On Being Democrat

Political rhetoric against Democrats may become even more malevolent during the next two years. We need to listen to our own hearts and state our case with eloquence, passion, diversity and truth about why we are Democrats. This is not your typical blog. Democrats have an attention span that can handle philosophical discussions. Please help make this column become a voice to one another and send your thoughts to valsmith_4@msn.com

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Location: Spokane, Washington, United States

Friday, May 27, 2005

Why I am a Yellow Dog Democrat - Ken Burns

In 1998, Ken Burns of PBS fame gave a speech that still resonates today. The following are excerpts from that talk. “Why I am a Yellow Dog Democrat”

I was asked to speak...because some in our party thought that as a student of history, I might have a perspective on our doings.

They were also curious as to why I am a Democrat. Let me tackle the easier question first...why I am, in fact, what is called a yellow dog democrat.

First of all, I want to be in a party that looks like my country...that represents all of its people, not just the narrow interests of a moneyed few, who have by force of that unnatural wealth, been able to appeal to the lowest common denominators of fear and prejudice to advance an agenda not of positive change, but of self-interested retrenchment.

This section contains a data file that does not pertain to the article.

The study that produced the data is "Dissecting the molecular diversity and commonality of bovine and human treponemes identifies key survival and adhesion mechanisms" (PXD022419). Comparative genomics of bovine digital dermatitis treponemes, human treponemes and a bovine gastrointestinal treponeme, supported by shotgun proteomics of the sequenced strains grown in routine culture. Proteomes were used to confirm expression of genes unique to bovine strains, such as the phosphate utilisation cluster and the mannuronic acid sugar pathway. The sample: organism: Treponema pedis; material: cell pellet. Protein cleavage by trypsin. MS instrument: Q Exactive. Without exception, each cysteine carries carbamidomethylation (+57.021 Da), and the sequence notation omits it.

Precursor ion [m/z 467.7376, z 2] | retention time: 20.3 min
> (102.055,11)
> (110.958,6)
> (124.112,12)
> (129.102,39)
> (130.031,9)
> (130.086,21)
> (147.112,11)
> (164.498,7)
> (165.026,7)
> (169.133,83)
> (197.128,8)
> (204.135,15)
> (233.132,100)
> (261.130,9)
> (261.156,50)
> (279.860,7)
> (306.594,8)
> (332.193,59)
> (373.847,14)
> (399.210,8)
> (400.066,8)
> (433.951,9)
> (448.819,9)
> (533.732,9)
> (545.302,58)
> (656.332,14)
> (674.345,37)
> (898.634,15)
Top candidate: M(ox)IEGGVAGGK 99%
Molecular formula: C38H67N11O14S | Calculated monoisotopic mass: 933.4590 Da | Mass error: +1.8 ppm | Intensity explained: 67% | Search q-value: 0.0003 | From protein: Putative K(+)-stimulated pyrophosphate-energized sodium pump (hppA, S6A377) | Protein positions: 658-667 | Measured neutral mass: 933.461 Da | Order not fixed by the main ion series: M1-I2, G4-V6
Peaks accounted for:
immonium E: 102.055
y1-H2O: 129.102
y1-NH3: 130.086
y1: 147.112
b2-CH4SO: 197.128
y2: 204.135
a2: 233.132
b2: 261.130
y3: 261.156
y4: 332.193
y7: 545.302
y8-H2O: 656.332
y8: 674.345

I am proud to be in a party that acknowledges that the strength of our Republic is a vigorous two-party system, that senses in its guts the infinite wisdom and genius of our founders in designing a government based on the lawful dynamic of opposition....unlike the other party which makes it clear, in word and deed, that they would be just as happy in a world without Democrats, without opposition, without healthy dissent...that is to say without the fresh air of dialogue, the fresh air of democracy.

Though it is sometimes difficult and painful to say, I am pleased I live in a world with Republicans, if only to set in spectacular relief the overwhelming good sense of my party...its staggering achievements over the last two hundred years and its positive message of growth and hope for the coming millennium.



I am proud to be in a party that has for most of its history taken the high road, refusing to divide people from each other, all the while offering a powerful vision of a prosperous, united America....all pulling in the same direction.

Remember, it is the modern Republican Party that has, for the first time in our history, run against our government...not just its policies, run against our government. Just think of it. We live in the freest, richest, least taxed country on earth, and still to them the best government ever invented is somehow not good enough. There is, of course, a honorable tradition throughout the two centuries of our history to rein our government, to ask tough questions of our elected representatives, to demand a more accurate accounting of its finances and affairs, to insure the power of states and individuals in exquisite tension with the Federal Government, but it has been the strategy of the Republican, for the first time in our history, to run against government itself.